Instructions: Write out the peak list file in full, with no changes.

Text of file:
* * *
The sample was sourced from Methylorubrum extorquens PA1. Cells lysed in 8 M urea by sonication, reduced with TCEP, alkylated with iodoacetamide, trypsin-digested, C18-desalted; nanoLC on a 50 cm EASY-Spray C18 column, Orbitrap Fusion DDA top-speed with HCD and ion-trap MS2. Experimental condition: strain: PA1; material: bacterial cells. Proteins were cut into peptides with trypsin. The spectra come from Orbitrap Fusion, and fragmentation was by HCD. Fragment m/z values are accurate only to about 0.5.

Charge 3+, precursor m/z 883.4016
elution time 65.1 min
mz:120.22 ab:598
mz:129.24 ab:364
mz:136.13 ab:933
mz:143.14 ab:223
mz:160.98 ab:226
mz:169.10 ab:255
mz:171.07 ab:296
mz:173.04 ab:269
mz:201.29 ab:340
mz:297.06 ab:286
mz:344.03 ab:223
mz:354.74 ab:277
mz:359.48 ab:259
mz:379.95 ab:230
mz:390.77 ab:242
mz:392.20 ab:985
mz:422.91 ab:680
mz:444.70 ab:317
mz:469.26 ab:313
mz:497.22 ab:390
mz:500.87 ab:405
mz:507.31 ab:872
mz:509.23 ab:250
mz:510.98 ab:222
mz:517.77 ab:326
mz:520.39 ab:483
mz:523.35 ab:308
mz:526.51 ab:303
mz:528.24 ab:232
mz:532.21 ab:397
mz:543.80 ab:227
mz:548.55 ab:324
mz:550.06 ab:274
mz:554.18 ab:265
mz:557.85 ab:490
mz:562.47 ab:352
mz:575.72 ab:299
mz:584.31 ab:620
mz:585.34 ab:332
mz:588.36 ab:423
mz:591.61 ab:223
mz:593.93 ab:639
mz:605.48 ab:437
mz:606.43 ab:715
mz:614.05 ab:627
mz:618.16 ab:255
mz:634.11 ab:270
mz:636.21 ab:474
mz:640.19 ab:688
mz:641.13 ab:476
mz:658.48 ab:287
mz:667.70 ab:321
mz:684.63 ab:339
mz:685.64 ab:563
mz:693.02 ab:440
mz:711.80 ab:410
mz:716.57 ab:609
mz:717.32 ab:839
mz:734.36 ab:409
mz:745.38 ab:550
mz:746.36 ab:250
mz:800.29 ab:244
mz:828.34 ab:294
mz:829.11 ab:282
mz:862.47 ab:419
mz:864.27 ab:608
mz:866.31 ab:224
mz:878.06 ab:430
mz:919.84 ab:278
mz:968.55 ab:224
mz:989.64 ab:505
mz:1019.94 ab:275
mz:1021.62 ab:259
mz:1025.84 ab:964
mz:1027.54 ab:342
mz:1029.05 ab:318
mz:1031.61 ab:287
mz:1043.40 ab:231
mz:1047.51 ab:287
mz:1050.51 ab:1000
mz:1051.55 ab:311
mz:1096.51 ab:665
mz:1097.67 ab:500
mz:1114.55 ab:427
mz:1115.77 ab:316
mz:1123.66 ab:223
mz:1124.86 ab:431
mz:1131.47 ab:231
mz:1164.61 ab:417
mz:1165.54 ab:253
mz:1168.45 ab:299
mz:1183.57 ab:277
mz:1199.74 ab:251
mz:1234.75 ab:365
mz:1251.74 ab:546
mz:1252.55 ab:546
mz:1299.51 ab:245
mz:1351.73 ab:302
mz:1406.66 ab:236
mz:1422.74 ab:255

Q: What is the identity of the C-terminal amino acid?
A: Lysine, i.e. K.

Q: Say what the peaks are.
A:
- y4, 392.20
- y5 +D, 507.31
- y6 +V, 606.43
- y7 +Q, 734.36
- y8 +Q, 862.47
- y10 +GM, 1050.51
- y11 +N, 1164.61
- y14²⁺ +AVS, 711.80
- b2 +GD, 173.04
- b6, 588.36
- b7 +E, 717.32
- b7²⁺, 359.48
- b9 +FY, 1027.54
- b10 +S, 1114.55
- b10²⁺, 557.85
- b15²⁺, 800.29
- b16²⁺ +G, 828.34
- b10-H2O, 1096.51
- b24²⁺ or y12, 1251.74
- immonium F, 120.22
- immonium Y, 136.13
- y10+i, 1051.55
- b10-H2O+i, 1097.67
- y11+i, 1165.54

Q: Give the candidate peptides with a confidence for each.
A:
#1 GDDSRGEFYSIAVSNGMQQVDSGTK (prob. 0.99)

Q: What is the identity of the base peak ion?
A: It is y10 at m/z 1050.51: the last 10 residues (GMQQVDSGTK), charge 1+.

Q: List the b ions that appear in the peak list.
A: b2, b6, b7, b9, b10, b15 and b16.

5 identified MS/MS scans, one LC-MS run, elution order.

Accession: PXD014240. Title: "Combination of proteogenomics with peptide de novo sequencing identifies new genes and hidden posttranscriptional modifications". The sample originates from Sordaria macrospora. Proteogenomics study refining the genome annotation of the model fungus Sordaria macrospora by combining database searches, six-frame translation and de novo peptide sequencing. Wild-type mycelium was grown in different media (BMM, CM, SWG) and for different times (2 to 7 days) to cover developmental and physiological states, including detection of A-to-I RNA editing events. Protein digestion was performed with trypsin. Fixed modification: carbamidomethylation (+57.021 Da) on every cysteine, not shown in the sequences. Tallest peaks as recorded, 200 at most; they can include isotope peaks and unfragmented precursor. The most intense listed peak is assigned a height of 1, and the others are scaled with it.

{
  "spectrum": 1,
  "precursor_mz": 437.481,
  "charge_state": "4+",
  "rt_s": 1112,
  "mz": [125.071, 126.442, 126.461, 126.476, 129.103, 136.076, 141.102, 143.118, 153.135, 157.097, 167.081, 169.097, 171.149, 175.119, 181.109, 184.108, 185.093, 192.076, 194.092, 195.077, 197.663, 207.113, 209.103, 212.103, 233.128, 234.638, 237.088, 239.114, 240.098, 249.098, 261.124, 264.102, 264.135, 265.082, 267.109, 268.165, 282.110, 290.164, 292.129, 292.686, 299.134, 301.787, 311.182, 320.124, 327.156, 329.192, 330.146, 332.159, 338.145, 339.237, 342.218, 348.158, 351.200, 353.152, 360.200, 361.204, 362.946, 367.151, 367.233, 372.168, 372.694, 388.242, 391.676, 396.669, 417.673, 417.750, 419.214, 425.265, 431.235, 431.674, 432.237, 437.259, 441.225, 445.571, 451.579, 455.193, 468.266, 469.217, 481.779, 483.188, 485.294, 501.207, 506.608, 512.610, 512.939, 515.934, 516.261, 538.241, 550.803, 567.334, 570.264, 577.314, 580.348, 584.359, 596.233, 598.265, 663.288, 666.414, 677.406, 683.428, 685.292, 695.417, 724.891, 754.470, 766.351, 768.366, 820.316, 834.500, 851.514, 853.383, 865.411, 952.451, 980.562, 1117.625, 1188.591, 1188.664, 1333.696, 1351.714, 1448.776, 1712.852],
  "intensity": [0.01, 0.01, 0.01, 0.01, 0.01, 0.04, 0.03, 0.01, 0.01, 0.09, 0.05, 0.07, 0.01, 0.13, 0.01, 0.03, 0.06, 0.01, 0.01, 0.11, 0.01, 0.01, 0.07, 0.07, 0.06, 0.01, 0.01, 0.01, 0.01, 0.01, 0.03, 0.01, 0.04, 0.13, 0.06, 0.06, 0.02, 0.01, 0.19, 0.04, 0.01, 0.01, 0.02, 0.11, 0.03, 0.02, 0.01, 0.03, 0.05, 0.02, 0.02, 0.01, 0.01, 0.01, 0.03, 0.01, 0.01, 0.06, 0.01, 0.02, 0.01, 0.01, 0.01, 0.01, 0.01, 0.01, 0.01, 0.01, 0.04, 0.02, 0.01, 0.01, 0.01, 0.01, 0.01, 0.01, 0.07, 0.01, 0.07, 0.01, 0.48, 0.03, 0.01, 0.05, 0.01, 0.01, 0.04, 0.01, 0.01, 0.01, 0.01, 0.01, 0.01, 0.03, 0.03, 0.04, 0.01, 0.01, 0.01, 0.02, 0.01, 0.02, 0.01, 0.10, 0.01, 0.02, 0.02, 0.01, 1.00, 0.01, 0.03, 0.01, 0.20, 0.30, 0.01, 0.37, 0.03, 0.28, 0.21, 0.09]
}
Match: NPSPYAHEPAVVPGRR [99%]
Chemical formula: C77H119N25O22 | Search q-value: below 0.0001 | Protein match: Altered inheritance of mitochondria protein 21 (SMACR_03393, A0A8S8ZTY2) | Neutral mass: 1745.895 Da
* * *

The sample was sourced from Methylorubrum extorquens PA1. Cells lysed in 8 M urea by sonication, reduced with TCEP, alkylated with iodoacetamide, trypsin-digested, C18-desalted; nanoLC on a 50 cm EASY-Spray C18 column, Orbitrap Fusion DDA top-speed with HCD and ion-trap MS2. Experimental condition: strain: PA1; material: bacterial cells. Proteins were cut into peptides with trypsin. The spectra come from Orbitrap Fusion, and fragmentation was by HCD. Fragment m/z values are accurate only to about 0.5.

Charge 3+, precursor m/z 883.4016
elution time 65.1 min
mz:120.22 ab:598
mz:129.24 ab:364
mz:136.13 ab:933
mz:143.14 ab:223
mz:160.98 ab:226
mz:169.10 ab:255
mz:171.07 ab:296
mz:173.04 ab:269
mz:201.29 ab:340
mz:297.06 ab:286
mz:344.03 ab:223
mz:354.74 ab:277
mz:359.48 ab:259
mz:379.95 ab:230
mz:390.77 ab:242
mz:392.20 ab:985
mz:422.91 ab:680
mz:444.70 ab:317
mz:469.26 ab:313
mz:497.22 ab:390
mz:500.87 ab:405
mz:507.31 ab:872
mz:509.23 ab:250
mz:510.98 ab:222
mz:517.77 ab:326
mz:520.39 ab:483
mz:523.35 ab:308
mz:526.51 ab:303
mz:528.24 ab:232
mz:532.21 ab:397
mz:543.80 ab:227
mz:548.55 ab:324
mz:550.06 ab:274
mz:554.18 ab:265
mz:557.85 ab:490
mz:562.47 ab:352
mz:575.72 ab:299
mz:584.31 ab:620
mz:585.34 ab:332
mz:588.36 ab:423
mz:591.61 ab:223
mz:593.93 ab:639
mz:605.48 ab:437
mz:606.43 ab:715
mz:614.05 ab:627
mz:618.16 ab:255
mz:634.11 ab:270
mz:636.21 ab:474
mz:640.19 ab:688
mz:641.13 ab:476
mz:658.48 ab:287
mz:667.70 ab:321
mz:684.63 ab:339
mz:685.64 ab:563
mz:693.02 ab:440
mz:711.80 ab:410
mz:716.57 ab:609
mz:717.32 ab:839
mz:734.36 ab:409
mz:745.38 ab:550
mz:746.36 ab:250
mz:800.29 ab:244
mz:828.34 ab:294
mz:829.11 ab:282
mz:862.47 ab:419
mz:864.27 ab:608
mz:866.31 ab:224
mz:878.06 ab:430
mz:919.84 ab:278
mz:968.55 ab:224
mz:989.64 ab:505
mz:1019.94 ab:275
mz:1021.62 ab:259
mz:1025.84 ab:964
mz:1027.54 ab:342
mz:1029.05 ab:318
mz:1031.61 ab:287
mz:1043.40 ab:231
mz:1047.51 ab:287
mz:1050.51 ab:1000
mz:1051.55 ab:311
mz:1096.51 ab:665
mz:1097.67 ab:500
mz:1114.55 ab:427
mz:1115.77 ab:316
mz:1123.66 ab:223
mz:1124.86 ab:431
mz:1131.47 ab:231
mz:1164.61 ab:417
mz:1165.54 ab:253
mz:1168.45 ab:299
mz:1183.57 ab:277
mz:1199.74 ab:251
mz:1234.75 ab:365
mz:1251.74 ab:546
mz:1252.55 ab:546
mz:1299.51 ab:245
mz:1351.73 ab:302
mz:1406.66 ab:236
mz:1422.74 ab:255

Q: What is the identity of the C-terminal amino acid?
A: Lysine, i.e. K.

Q: Say what the peaks are.
A:
- y4, 392.20
- y5 +D, 507.31
- y6 +V, 606.43
- y7 +Q, 734.36
- y8 +Q, 862.47
- y10 +GM, 1050.51
- y11 +N, 1164.61
- y14²⁺ +AVS, 711.80
- b2 +GD, 173.04
- b6, 588.36
- b7 +E, 717.32
- b7²⁺, 359.48
- b9 +FY, 1027.54
- b10 +S, 1114.55
- b10²⁺, 557.85
- b15²⁺, 800.29
- b16²⁺ +G, 828.34
- b10-H2O, 1096.51
- b24²⁺ or y12, 1251.74
- immonium F, 120.22
- immonium Y, 136.13
- y10+i, 1051.55
- b10-H2O+i, 1097.67
- y11+i, 1165.54

Q: Give the candidate peptides with a confidence for each.
A:
#1 GDDSRGEFYSIAVSNGMQQVDSGTK (prob. 0.99)

Q: What is the identity of the base peak ion?
A: It is y10 at m/z 1050.51: the last 10 residues (GMQQVDSGTK), charge 1+.

Q: List the b ions that appear in the peak list.
A: b2, b6, b7, b9, b10, b15 and b16.

5 identified MS/MS scans, one LC-MS run, elution order.

Accession: PXD014240. Title: "Combination of proteogenomics with peptide de novo sequencing identifies new genes and hidden posttranscriptional modifications". The sample originates from Sordaria macrospora. Proteogenomics study refining the genome annotation of the model fungus Sordaria macrospora by combining database searches, six-frame translation and de novo peptide sequencing. Wild-type mycelium was grown in different media (BMM, CM, SWG) and for different times (2 to 7 days) to cover developmental and physiological states, including detection of A-to-I RNA editing events. Protein digestion was performed with trypsin. Fixed modification: carbamidomethylation (+57.021 Da) on every cysteine, not shown in the sequences. Tallest peaks as recorded, 200 at most; they can include isotope peaks and unfragmented precursor. The most intense listed peak is assigned a height of 1, and the others are scaled with it.

{
  "spectrum": 1,
  "precursor_mz": 437.481,
  "charge_state": "4+",
  "rt_s": 1112,
  "mz": [125.071, 126.442, 126.461, 126.476, 129.103, 136.076, 141.102, 143.118, 153.135, 157.097, 167.081, 169.097, 171.149, 175.119, 181.109, 184.108, 185.093, 192.076, 194.092, 195.077, 197.663, 207.113, 209.103, 212.103, 233.128, 234.638, 237.088, 239.114, 240.098, 249.098, 261.124, 264.102, 264.135, 265.082, 267.109, 268.165, 282.110, 290.164, 292.129, 292.686, 299.134, 301.787, 311.182, 320.124, 327.156, 329.192, 330.146, 332.159, 338.145, 339.237, 342.218, 348.158, 351.200, 353.152, 360.200, 361.204, 362.946, 367.151, 367.233, 372.168, 372.694, 388.242, 391.676, 396.669, 417.673, 417.750, 419.214, 425.265, 431.235, 431.674, 432.237, 437.259, 441.225, 445.571, 451.579, 455.193, 468.266, 469.217, 481.779, 483.188, 485.294, 501.207, 506.608, 512.610, 512.939, 515.934, 516.261, 538.241, 550.803, 567.334, 570.264, 577.314, 580.348, 584.359, 596.233, 598.265, 663.288, 666.414, 677.406, 683.428, 685.292, 695.417, 724.891, 754.470, 766.351, 768.366, 820.316, 834.500, 851.514, 853.383, 865.411, 952.451, 980.562, 1117.625, 1188.591, 1188.664, 1333.696, 1351.714, 1448.776, 1712.852],
  "intensity": [0.01, 0.01, 0.01, 0.01, 0.01, 0.04, 0.03, 0.01, 0.01, 0.09, 0.05, 0.07, 0.01, 0.13, 0.01, 0.03, 0.06, 0.01, 0.01, 0.11, 0.01, 0.01, 0.07, 0.07, 0.06, 0.01, 0.01, 0.01, 0.01, 0.01, 0.03, 0.01, 0.04, 0.13, 0.06, 0.06, 0.02, 0.01, 0.19, 0.04, 0.01, 0.01, 0.02, 0.11, 0.03, 0.02, 0.01, 0.03, 0.05, 0.02, 0.02, 0.01, 0.01, 0.01, 0.03, 0.01, 0.01, 0.06, 0.01, 0.02, 0.01, 0.01, 0.01, 0.01, 0.01, 0.01, 0.01, 0.01, 0.04, 0.02, 0.01, 0.01, 0.01, 0.01, 0.01, 0.01, 0.07, 0.01, 0.07, 0.01, 0.48, 0.03, 0.01, 0.05, 0.01, 0.01, 0.04, 0.01, 0.01, 0.01, 0.01, 0.01, 0.01, 0.03, 0.03, 0.04, 0.01, 0.01, 0.01, 0.02, 0.01, 0.02, 0.01, 0.10, 0.01, 0.02, 0.02, 0.01, 1.00, 0.01, 0.03, 0.01, 0.20, 0.30, 0.01, 0.37, 0.03, 0.28, 0.21, 0.09]
}
Match: NPSPYAHEPAVVPGRR [99%]
Chemical formula: C77H119N25O22 | Search q-value: below 0.0001 | Protein match: Altered inheritance of mitochondria protein 21 (SMACR_03393, A0A8S8ZTY2) | Neutral mass: 1745.895 Da